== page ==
This Is What Your Cutlery Habits Say About Your Personality
Do your table manners cut the mustard, or do they leave a bad taste in other peoples' mouths?
You might not know, but there's a whole hidden language that's spoken through the careful placement of your cutlery.
Your knife and fork can say things like "jolly good tucker, thanks!" and "hold up, I'm not done yet," all without uttering a word. Which would be weird, wouldn't it?
We're calling this covert cutlery language 'cutleryish' but you can call it whatever you like.
Bottom line is if you want to impress your friends and family -- or maybe a hot date -- and also have clear communication with the waiter, you'd best brush up on your cutleryish.
"I'm still eating"
If you've taken a break to chat mid-meal, place your knife and fork in an upside down 'v' shape on your plate with the tips of the utensils touching. This means "thanks but I'm still eating" to any hovering waiters.
"I've finished eating"
Simply place your knife and fork together in the centre of your plate -- like a clock at 12 o'clock -- when you've finished eating and are ready for your plate to be cleared.
"I'm ready for the next course"
If you're at a banquet or a fancy dinner -- lucky you -- you can signal that you're ready for the next course by arranging your knife and fork in a cross, just make sure the knife is horizontal and the fork is vertical.
"I loved the meal"
Keen to pay your compliments to the chef at the end of a nice feed? Send them a message by placing both pieces of cutlery horizontally on the plate, with the tips pointing right.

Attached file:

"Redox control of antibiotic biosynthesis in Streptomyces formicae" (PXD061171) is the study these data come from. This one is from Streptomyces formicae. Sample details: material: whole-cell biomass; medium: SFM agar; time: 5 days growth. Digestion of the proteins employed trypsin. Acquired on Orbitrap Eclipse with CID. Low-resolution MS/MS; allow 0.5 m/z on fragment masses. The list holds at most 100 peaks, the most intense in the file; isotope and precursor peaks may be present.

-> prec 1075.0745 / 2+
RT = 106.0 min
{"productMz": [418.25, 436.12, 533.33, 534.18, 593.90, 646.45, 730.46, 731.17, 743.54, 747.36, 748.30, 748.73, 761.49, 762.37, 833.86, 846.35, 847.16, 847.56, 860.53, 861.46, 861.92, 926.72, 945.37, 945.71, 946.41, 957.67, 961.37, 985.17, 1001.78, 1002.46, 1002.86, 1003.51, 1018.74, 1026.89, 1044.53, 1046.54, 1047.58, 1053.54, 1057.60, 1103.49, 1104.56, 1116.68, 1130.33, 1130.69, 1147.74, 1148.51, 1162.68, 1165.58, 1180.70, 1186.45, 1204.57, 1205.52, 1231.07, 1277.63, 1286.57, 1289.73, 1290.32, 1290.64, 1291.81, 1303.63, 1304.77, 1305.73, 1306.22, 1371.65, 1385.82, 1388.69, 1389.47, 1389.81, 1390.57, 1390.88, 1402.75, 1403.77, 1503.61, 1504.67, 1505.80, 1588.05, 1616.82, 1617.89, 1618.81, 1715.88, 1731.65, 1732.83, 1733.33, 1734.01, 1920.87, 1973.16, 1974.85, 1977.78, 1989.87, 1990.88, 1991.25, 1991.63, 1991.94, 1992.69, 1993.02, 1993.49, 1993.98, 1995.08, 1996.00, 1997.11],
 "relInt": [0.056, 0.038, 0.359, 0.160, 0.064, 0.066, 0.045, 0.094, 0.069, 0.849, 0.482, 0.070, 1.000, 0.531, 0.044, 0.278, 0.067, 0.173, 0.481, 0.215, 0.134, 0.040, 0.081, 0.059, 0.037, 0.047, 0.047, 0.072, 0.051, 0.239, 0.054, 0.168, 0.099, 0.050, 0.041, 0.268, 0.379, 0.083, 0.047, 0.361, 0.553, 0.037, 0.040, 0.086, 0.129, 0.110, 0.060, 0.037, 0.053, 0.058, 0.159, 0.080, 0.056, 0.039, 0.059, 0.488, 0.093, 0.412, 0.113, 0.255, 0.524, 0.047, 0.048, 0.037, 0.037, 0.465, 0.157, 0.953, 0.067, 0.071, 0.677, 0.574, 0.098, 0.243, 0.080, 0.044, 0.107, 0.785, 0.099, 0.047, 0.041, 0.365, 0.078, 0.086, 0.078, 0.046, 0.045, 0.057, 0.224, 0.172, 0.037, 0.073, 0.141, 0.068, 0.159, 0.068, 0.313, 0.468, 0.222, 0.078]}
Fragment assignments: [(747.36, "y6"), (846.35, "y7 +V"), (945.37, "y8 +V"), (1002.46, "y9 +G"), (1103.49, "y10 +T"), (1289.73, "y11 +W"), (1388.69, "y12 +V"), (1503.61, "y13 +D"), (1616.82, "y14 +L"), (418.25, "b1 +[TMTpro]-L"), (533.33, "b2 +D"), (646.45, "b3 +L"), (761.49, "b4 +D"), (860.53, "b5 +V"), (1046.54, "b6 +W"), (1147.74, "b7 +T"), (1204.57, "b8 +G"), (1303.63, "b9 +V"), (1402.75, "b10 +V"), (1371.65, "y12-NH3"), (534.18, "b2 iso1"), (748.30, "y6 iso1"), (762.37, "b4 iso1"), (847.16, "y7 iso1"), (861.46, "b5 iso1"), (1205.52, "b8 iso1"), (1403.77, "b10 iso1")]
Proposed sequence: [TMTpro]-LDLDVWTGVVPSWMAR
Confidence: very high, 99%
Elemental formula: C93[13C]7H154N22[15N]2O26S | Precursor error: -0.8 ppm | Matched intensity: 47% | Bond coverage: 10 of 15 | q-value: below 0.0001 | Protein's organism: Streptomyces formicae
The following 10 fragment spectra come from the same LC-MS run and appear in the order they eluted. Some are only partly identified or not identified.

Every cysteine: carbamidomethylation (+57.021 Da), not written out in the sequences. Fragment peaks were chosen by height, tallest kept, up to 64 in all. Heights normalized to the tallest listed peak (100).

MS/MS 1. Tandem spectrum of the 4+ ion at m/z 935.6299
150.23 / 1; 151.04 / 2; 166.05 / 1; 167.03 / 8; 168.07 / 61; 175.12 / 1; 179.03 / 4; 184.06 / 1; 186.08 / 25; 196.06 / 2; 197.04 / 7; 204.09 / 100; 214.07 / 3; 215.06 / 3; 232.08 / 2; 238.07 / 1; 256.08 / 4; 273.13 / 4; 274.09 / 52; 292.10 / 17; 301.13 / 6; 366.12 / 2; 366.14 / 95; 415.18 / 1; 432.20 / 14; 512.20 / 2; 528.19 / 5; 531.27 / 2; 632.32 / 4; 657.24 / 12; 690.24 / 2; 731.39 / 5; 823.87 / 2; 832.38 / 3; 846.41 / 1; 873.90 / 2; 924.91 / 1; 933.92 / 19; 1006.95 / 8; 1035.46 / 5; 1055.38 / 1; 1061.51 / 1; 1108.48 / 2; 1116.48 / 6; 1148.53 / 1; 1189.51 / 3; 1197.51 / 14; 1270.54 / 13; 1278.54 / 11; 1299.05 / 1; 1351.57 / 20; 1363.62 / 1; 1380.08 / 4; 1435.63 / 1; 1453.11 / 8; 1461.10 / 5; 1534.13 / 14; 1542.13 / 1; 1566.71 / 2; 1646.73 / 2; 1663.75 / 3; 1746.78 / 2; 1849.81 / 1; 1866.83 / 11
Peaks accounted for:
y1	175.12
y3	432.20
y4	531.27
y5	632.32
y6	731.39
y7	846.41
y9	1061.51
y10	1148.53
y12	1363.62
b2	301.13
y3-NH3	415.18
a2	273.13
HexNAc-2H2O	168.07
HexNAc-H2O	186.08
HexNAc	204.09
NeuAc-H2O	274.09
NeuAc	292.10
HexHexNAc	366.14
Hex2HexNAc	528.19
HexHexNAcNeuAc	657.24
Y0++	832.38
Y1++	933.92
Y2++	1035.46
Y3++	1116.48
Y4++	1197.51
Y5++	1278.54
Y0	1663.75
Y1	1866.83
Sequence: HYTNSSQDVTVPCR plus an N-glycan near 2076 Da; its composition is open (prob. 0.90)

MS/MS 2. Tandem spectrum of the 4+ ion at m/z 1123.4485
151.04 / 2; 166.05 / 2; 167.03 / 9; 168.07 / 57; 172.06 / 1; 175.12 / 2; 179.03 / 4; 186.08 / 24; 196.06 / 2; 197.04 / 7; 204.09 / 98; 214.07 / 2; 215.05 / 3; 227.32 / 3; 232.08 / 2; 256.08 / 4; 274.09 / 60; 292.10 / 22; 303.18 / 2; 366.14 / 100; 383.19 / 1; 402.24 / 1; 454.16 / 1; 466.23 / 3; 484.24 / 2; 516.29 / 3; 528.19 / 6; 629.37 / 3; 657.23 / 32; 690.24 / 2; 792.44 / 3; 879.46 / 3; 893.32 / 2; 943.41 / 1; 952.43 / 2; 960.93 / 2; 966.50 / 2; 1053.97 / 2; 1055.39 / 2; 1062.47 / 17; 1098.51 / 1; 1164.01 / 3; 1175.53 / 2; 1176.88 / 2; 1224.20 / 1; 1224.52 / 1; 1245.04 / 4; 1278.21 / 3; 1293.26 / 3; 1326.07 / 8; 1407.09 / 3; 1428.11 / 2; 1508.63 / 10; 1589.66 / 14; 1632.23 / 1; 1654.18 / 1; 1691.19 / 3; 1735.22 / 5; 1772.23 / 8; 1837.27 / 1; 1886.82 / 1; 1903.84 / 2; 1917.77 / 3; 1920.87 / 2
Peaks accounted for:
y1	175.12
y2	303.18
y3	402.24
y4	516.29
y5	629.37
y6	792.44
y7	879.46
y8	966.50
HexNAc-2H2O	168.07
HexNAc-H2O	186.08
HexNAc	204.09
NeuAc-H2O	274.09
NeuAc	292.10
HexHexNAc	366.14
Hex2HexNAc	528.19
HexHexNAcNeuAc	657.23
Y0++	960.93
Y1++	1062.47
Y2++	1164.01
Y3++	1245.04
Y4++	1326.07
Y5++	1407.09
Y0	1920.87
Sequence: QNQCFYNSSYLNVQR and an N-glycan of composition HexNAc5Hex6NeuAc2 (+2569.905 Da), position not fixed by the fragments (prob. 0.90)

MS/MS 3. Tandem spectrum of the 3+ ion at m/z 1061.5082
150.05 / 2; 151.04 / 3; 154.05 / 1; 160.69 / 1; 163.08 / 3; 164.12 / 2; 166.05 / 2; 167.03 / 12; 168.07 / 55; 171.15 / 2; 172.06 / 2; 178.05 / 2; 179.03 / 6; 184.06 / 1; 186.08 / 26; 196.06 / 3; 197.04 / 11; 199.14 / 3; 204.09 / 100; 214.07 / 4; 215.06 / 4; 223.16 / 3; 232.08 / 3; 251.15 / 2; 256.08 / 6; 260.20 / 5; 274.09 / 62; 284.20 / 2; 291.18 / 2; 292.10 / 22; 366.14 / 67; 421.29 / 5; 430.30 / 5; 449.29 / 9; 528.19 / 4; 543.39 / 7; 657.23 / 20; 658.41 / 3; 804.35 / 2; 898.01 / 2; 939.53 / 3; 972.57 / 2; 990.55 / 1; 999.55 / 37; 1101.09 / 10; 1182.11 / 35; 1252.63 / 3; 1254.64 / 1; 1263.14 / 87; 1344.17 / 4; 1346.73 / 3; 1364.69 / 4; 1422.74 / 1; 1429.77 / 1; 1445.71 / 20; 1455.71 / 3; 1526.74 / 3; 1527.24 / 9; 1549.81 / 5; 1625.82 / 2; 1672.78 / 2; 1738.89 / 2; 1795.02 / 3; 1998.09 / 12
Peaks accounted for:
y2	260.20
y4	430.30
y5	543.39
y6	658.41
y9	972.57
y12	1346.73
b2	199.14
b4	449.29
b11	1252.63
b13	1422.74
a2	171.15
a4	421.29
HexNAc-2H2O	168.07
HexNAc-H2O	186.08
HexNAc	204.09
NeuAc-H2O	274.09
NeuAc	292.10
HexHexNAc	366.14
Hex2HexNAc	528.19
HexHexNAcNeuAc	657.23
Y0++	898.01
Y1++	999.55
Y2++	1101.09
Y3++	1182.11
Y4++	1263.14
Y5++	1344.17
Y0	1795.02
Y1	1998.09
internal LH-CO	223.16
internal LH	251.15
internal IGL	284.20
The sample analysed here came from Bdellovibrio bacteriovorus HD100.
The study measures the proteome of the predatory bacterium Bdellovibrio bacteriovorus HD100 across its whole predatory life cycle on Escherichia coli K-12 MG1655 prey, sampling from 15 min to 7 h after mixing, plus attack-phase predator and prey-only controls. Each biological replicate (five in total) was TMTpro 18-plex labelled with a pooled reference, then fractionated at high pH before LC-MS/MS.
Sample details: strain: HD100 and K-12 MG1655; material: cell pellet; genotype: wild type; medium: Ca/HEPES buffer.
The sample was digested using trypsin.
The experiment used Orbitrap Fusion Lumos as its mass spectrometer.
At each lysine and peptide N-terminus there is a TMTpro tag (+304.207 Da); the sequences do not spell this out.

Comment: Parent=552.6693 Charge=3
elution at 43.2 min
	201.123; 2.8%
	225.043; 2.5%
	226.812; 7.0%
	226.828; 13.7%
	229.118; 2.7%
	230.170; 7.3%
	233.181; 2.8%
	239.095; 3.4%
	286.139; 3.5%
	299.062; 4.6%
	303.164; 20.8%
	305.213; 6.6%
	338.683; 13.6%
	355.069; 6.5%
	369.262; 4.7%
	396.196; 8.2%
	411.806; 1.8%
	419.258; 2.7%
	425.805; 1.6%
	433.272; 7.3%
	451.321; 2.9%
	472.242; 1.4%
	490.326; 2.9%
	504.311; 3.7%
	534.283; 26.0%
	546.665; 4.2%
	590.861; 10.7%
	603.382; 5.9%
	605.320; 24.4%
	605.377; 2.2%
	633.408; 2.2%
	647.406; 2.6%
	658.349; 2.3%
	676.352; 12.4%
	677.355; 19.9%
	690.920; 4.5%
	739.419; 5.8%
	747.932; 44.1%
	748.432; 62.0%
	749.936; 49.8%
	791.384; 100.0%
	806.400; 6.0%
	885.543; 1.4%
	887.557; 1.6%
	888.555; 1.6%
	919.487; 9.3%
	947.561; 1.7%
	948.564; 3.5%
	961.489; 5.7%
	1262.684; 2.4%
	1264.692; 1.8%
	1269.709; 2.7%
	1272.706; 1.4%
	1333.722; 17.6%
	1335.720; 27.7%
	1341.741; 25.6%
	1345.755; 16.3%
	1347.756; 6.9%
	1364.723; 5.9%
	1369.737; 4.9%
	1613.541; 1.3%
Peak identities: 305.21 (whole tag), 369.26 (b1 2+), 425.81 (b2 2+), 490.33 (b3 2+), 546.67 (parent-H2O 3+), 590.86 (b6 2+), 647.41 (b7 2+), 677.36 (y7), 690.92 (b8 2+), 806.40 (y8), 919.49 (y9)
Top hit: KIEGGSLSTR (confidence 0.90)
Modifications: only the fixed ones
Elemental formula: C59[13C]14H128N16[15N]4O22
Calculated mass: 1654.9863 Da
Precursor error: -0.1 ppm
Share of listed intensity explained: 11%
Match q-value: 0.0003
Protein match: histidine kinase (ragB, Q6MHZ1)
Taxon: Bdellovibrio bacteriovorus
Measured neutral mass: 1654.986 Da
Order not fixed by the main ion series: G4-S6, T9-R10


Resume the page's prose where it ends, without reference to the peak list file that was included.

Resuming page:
"I hated the meal"
This is a bold move, so proceed with caution. Resting the blade of your knife through the tines -- or points -- of your fork indicates that you weren't a fan of your meal -- be careful as this looks similar to the "I'm still eating" move.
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Other dining do's and dont's
DO know your way around a table setting
If Titanic taught us anything it's that when faced with an elaborate setting featuring a myriad of different-sized and shaped knives, forks and spoons, simply start by using the utensils on the outside and work your way in.
DON'T leave dirty cutlery on the tablecloth
If you didn't learn anything from the first part of this story then this might not be obvious -- never put your utensils back onto the table after you start using them. You'll dirty the table/tablecloth, and it's also not super hygienic.
DO use the serving spoons provided
When it comes to communal dishes like salad, veggies and mashed potatoes, resist the urge to reach over with your own fork and scoop some up. It's gross and disrespectful to your fellow diners. Use the serving utensils provided.
DON'T lick your knife
Just don't do it. It's rude and you might cut your tongue. While we're here, don't wave your knife and fork while you're talking, and always ALWAYS chew with your mouth closed.
Feature image: Getty.